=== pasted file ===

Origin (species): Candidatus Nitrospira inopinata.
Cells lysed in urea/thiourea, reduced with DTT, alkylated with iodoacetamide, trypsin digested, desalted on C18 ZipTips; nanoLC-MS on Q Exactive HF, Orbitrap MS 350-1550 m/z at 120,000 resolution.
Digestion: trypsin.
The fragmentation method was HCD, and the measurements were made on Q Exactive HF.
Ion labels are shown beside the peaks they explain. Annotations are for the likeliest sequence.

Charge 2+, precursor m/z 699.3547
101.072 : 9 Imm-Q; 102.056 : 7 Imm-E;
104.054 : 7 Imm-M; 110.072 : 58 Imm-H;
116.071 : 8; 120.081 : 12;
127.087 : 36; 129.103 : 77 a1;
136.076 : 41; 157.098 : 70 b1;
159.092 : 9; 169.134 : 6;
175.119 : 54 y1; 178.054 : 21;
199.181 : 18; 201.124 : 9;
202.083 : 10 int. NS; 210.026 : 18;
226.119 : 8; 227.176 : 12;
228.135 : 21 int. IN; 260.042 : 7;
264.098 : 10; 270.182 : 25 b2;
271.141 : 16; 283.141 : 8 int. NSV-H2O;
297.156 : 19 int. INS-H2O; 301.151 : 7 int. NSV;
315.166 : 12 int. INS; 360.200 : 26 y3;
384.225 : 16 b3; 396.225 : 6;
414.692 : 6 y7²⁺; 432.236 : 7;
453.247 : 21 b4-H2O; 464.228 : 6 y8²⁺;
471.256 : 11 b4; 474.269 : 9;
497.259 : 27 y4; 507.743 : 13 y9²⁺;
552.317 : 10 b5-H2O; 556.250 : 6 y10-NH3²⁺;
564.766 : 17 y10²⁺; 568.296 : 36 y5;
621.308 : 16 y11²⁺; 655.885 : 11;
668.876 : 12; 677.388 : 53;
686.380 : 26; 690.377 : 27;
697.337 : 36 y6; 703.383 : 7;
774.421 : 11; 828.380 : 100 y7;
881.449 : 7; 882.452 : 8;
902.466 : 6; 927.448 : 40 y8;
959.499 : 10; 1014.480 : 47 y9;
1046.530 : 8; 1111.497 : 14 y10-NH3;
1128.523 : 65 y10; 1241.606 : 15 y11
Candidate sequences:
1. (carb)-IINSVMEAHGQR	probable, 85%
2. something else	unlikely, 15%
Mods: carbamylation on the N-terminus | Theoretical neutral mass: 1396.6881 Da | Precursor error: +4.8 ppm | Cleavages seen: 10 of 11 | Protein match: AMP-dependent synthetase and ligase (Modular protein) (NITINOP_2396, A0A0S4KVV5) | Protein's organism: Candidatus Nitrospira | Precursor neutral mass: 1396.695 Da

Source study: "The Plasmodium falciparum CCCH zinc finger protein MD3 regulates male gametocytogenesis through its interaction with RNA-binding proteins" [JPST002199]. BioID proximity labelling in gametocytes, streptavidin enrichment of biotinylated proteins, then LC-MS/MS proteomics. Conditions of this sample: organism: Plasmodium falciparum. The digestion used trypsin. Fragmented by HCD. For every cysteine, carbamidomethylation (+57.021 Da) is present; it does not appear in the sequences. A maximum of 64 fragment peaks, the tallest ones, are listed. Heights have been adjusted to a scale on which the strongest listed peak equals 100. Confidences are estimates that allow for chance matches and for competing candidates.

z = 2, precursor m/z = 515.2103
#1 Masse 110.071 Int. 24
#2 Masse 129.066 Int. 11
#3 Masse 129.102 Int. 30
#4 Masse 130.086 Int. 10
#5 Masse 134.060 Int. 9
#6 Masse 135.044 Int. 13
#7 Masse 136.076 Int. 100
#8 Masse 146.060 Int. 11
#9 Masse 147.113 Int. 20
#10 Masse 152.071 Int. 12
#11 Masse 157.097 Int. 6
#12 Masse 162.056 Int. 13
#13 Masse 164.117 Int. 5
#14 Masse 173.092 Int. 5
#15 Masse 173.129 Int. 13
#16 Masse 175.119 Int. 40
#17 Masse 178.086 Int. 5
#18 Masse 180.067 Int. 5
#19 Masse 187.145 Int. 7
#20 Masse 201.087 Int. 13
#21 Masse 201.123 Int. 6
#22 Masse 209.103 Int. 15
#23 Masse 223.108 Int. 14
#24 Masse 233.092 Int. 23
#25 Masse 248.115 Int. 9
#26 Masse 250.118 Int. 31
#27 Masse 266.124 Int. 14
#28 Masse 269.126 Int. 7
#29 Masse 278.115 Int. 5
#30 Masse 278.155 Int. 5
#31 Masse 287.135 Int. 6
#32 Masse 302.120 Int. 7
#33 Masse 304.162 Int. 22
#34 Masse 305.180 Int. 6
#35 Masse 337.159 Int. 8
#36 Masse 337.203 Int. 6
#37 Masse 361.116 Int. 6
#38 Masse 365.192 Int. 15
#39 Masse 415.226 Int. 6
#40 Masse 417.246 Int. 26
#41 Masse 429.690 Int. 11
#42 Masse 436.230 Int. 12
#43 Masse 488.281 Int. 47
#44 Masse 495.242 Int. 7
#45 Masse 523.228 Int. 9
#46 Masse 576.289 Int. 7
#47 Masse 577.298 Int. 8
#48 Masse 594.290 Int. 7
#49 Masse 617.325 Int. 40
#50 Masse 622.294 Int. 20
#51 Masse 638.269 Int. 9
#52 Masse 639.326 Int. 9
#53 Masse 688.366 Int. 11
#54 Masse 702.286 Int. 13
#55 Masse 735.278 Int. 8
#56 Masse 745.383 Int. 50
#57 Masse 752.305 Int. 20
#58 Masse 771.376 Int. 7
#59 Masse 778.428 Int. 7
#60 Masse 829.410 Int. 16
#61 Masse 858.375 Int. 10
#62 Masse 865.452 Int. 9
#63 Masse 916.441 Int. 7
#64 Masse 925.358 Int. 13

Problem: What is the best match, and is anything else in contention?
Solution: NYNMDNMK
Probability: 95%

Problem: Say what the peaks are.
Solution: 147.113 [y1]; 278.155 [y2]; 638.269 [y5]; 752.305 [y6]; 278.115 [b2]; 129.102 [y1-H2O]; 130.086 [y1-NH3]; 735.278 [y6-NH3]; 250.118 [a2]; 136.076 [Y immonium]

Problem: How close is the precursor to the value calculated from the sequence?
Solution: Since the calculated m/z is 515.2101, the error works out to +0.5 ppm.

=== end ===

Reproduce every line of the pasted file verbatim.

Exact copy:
Origin (species): Candidatus Nitrospira inopinata.
Cells lysed in urea/thiourea, reduced with DTT, alkylated with iodoacetamide, trypsin digested, desalted on C18 ZipTips; nanoLC-MS on Q Exactive HF, Orbitrap MS 350-1550 m/z at 120,000 resolution.
Digestion: trypsin.
The fragmentation method was HCD, and the measurements were made on Q Exactive HF.
Ion labels are shown beside the peaks they explain. Annotations are for the likeliest sequence.

Charge 2+, precursor m/z 699.3547
101.072 : 9 Imm-Q; 102.056 : 7 Imm-E;
104.054 : 7 Imm-M; 110.072 : 58 Imm-H;
116.071 : 8; 120.081 : 12;
127.087 : 36; 129.103 : 77 a1;
136.076 : 41; 157.098 : 70 b1;
159.092 : 9; 169.134 : 6;
175.119 : 54 y1; 178.054 : 21;
199.181 : 18; 201.124 : 9;
202.083 : 10 int. NS; 210.026 : 18;
226.119 : 8; 227.176 : 12;
228.135 : 21 int. IN; 260.042 : 7;
264.098 : 10; 270.182 : 25 b2;
271.141 : 16; 283.141 : 8 int. NSV-H2O;
297.156 : 19 int. INS-H2O; 301.151 : 7 int. NSV;
315.166 : 12 int. INS; 360.200 : 26 y3;
384.225 : 16 b3; 396.225 : 6;
414.692 : 6 y7²⁺; 432.236 : 7;
453.247 : 21 b4-H2O; 464.228 : 6 y8²⁺;
471.256 : 11 b4; 474.269 : 9;
497.259 : 27 y4; 507.743 : 13 y9²⁺;
552.317 : 10 b5-H2O; 556.250 : 6 y10-NH3²⁺;
564.766 : 17 y10²⁺; 568.296 : 36 y5;
621.308 : 16 y11²⁺; 655.885 : 11;
668.876 : 12; 677.388 : 53;
686.380 : 26; 690.377 : 27;
697.337 : 36 y6; 703.383 : 7;
774.421 : 11; 828.380 : 100 y7;
881.449 : 7; 882.452 : 8;
902.466 : 6; 927.448 : 40 y8;
959.499 : 10; 1014.480 : 47 y9;
1046.530 : 8; 1111.497 : 14 y10-NH3;
1128.523 : 65 y10; 1241.606 : 15 y11
Candidate sequences:
1. (carb)-IINSVMEAHGQR	probable, 85%
2. something else	unlikely, 15%
Mods: carbamylation on the N-terminus | Theoretical neutral mass: 1396.6881 Da | Precursor error: +4.8 ppm | Cleavages seen: 10 of 11 | Protein match: AMP-dependent synthetase and ligase (Modular protein) (NITINOP_2396, A0A0S4KVV5) | Protein's organism: Candidatus Nitrospira | Precursor neutral mass: 1396.695 Da

Source study: "The Plasmodium falciparum CCCH zinc finger protein MD3 regulates male gametocytogenesis through its interaction with RNA-binding proteins" [JPST002199]. BioID proximity labelling in gametocytes, streptavidin enrichment of biotinylated proteins, then LC-MS/MS proteomics. Conditions of this sample: organism: Plasmodium falciparum. The digestion used trypsin. Fragmented by HCD. For every cysteine, carbamidomethylation (+57.021 Da) is present; it does not appear in the sequences. A maximum of 64 fragment peaks, the tallest ones, are listed. Heights have been adjusted to a scale on which the strongest listed peak equals 100. Confidences are estimates that allow for chance matches and for competing candidates.

z = 2, precursor m/z = 515.2103
#1 Masse 110.071 Int. 24
#2 Masse 129.066 Int. 11
#3 Masse 129.102 Int. 30
#4 Masse 130.086 Int. 10
#5 Masse 134.060 Int. 9
#6 Masse 135.044 Int. 13
#7 Masse 136.076 Int. 100
#8 Masse 146.060 Int. 11
#9 Masse 147.113 Int. 20
#10 Masse 152.071 Int. 12
#11 Masse 157.097 Int. 6
#12 Masse 162.056 Int. 13
#13 Masse 164.117 Int. 5
#14 Masse 173.092 Int. 5
#15 Masse 173.129 Int. 13
#16 Masse 175.119 Int. 40
#17 Masse 178.086 Int. 5
#18 Masse 180.067 Int. 5
#19 Masse 187.145 Int. 7
#20 Masse 201.087 Int. 13
#21 Masse 201.123 Int. 6
#22 Masse 209.103 Int. 15
#23 Masse 223.108 Int. 14
#24 Masse 233.092 Int. 23
#25 Masse 248.115 Int. 9
#26 Masse 250.118 Int. 31
#27 Masse 266.124 Int. 14
#28 Masse 269.126 Int. 7
#29 Masse 278.115 Int. 5
#30 Masse 278.155 Int. 5
#31 Masse 287.135 Int. 6
#32 Masse 302.120 Int. 7
#33 Masse 304.162 Int. 22
#34 Masse 305.180 Int. 6
#35 Masse 337.159 Int. 8
#36 Masse 337.203 Int. 6
#37 Masse 361.116 Int. 6
#38 Masse 365.192 Int. 15
#39 Masse 415.226 Int. 6
#40 Masse 417.246 Int. 26
#41 Masse 429.690 Int. 11
#42 Masse 436.230 Int. 12
#43 Masse 488.281 Int. 47
#44 Masse 495.242 Int. 7
#45 Masse 523.228 Int. 9
#46 Masse 576.289 Int. 7
#47 Masse 577.298 Int. 8
#48 Masse 594.290 Int. 7
#49 Masse 617.325 Int. 40
#50 Masse 622.294 Int. 20
#51 Masse 638.269 Int. 9
#52 Masse 639.326 Int. 9
#53 Masse 688.366 Int. 11
#54 Masse 702.286 Int. 13
#55 Masse 735.278 Int. 8
#56 Masse 745.383 Int. 50
#57 Masse 752.305 Int. 20
#58 Masse 771.376 Int. 7
#59 Masse 778.428 Int. 7
#60 Masse 829.410 Int. 16
#61 Masse 858.375 Int. 10
#62 Masse 865.452 Int. 9
#63 Masse 916.441 Int. 7
#64 Masse 925.358 Int. 13

Problem: What is the best match, and is anything else in contention?
Solution: NYNMDNMK
Probability: 95%

Problem: Say what the peaks are.
Solution: 147.113 [y1]; 278.155 [y2]; 638.269 [y5]; 752.305 [y6]; 278.115 [b2]; 129.102 [y1-H2O]; 130.086 [y1-NH3]; 735.278 [y6-NH3]; 250.118 [a2]; 136.076 [Y immonium]

Problem: How close is the precursor to the value calculated from the sequence?
Solution: Since the calculated m/z is 515.2101, the error works out to +0.5 ppm.